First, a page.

It is a sad fact of human nature that, when faced with a gathering threat, we dismiss or deny evidence of impending doom until it is blatantly obvious, when it might be too late to do anything about it. This was never more clear to me than when I opened up the Sunday paper and found not one but two articles about people who had been murdered by their riding lawn mowers. Wake up, America. Our garden tools have been conspiring against us for a long time.

I’d become aware of this menace years ago. It starts in all innocence with bulb dibbles and trowels, but soon enough a couple hoes are leaning up against the wall of the shed and the neighborhood goes all to hell. Pruners and loppers move in, followed by gangs of hacksaws and chainsaws, until eventually the shed is all blades and teeth. Leaf blowers inspire sensitive people to homicide. And yet no one seems willing to put two and two together and mount a defense.

The only time I ever dared to operate a riding lawn mower was at my sister’s house in Maine. Something in the water there–lobster sweat, perhaps–has led all rural residents to blanket their considerable acreage in lawn, each abutting the neighbors’, stretching for miles in every direction. Even with a riding lawn mower, the task of mowing begins on a Monday and culminates on a Sunday, by which time it needs to be started anew. One member of the household is dispatched to deliver periodic sandwiches and no one rests until late fall. My sister’s mower had five speeds, and I planned to get familiar with only the first. The topography seemed certain to tip me over if I tried to get the speed up, and I am not a courageous soul. I rumbled off on my first pass trailed by a fleet of curious snails and promised to check back within the month.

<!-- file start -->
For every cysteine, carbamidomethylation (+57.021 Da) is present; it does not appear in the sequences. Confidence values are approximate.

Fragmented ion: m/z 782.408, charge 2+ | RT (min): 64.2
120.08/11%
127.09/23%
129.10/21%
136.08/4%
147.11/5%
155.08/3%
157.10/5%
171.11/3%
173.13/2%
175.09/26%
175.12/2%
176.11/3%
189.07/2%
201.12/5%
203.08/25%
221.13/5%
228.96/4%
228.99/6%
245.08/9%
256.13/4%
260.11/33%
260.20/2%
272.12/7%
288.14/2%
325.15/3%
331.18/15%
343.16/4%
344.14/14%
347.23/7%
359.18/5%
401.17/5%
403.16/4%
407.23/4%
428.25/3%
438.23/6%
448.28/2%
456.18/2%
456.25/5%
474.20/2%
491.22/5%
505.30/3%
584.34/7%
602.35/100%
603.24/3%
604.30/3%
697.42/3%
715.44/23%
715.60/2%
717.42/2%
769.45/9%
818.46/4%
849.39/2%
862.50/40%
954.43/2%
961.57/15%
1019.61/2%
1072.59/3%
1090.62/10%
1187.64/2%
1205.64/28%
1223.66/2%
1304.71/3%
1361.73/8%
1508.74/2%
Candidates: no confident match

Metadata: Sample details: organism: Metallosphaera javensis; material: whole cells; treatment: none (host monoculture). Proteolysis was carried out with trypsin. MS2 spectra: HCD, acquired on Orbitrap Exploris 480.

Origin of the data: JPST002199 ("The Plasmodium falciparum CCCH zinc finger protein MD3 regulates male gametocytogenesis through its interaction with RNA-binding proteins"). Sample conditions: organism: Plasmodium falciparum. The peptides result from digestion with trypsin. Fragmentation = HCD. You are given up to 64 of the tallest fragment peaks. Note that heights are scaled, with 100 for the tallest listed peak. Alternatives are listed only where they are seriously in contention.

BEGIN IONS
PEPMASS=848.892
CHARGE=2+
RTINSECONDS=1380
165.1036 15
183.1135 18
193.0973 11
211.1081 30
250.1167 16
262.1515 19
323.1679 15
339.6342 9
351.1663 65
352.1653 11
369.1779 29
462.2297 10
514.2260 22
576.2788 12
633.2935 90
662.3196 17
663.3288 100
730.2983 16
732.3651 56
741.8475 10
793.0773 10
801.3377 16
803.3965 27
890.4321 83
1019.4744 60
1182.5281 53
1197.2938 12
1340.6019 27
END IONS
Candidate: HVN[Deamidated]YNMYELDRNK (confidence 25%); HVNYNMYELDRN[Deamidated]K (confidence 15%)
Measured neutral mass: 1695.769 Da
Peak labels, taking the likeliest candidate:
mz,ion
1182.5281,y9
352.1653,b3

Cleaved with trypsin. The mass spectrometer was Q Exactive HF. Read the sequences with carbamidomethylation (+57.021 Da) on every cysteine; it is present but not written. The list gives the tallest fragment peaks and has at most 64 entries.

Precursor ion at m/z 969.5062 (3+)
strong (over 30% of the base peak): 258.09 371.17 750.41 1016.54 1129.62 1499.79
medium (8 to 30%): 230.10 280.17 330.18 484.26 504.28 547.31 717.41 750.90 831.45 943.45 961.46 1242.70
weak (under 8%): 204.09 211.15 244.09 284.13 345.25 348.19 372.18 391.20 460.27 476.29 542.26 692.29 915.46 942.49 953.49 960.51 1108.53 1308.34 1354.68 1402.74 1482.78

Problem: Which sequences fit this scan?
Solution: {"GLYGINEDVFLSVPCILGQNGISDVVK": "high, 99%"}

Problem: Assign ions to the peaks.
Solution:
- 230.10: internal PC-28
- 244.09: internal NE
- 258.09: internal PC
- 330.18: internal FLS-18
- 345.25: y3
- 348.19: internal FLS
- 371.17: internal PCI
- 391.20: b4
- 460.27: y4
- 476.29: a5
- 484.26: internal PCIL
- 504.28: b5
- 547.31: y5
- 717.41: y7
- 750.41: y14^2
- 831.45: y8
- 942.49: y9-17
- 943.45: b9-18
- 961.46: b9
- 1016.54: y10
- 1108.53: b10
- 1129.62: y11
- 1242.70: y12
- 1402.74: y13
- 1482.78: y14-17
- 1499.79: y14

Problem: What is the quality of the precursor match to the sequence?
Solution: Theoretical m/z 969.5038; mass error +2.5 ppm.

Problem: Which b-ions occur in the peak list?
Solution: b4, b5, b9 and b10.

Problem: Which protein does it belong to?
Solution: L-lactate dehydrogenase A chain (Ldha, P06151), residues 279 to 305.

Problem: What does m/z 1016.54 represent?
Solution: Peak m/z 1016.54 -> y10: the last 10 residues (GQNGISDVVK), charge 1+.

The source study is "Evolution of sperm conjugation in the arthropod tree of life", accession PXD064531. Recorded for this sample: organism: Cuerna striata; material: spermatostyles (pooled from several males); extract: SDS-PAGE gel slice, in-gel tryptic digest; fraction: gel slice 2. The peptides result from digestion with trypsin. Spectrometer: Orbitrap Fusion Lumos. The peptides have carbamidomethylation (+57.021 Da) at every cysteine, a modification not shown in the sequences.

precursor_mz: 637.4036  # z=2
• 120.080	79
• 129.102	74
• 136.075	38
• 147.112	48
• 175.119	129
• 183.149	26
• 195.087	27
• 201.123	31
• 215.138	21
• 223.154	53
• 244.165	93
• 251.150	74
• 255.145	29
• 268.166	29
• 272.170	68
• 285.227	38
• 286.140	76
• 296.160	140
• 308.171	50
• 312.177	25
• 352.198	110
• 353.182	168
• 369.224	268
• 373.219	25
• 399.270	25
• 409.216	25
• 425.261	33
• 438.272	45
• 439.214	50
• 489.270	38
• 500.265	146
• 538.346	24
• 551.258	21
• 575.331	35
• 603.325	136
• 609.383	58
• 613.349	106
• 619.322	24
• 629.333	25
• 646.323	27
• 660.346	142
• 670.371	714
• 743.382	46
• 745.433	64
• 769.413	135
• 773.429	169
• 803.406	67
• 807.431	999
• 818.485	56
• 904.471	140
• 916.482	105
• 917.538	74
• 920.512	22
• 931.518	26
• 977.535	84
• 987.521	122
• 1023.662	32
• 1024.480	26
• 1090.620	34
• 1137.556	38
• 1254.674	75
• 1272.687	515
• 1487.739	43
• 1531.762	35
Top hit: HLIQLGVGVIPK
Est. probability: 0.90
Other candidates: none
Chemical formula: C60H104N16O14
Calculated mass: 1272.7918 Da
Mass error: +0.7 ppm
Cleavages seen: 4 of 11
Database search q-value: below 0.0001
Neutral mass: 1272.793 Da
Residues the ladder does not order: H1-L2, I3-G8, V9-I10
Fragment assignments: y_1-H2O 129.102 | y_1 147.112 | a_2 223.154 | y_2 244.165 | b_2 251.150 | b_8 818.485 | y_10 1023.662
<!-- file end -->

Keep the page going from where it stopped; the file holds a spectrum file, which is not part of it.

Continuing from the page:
Sadly, it was black fly season. We western Oregonians are unfamiliar with black fly season, but the learning curve was zippy as hell. Plugging along in first gear, I gaped in horror as tiny flies swarmed onto my face and chunked divots out of it and injected anti-clotting juices until my blood trickled freely in such a way as has not been seen since the Crown of Thorns incident. What fresh hell is this? I jammed the shift into second, then all the way up to fifth, before outrunning the flies. I got a little air time over the quince bush hummock and had the whole acre scalped in no time, bailing out at the backdoor and vaulting into the kitchen on the dismount. The mower was on a trajectory to return in a few weeks, by which time it would be mosquito season. Maine has its charms. But.

The woman in Oklahoma who was done in by her mower had six speeds on her machine. She had taken it out on the city streets after 10pm, hit a pothole and overturned. This is what happens when the voters care about nothing but tax cuts. I believe a person should be able to gun her lawn mower down the street after dark without worrying about potholes, but I’m a liberal. She was subsequently run over by her own mower, suffering a severe thatching, and then done in when the mower returned for the cross-cut.

The other mower incident was a murder-suicide. The unfortunate fellow perished when his mower burst into flames. Why did he not disembark, you ask? It’s so easy for us to second-guess after the fact. But when you’re just about done with your acreage and are making that final swing around the crape myrtle, your plastic flamingoes under one arm ready to re-stab into the ground, you always think you have a little more time before you catch fire.

Finishing that mowing job for the week is a powerful motivator. Let us never forget the case of the man in Mississippi whose feet caught fire when he was nearly done. He finished the job and was almost home free, jumped off, grabbed a mattock and began chopping the fire line to keep the flames from spreading to his torso. Bled out, poor guy.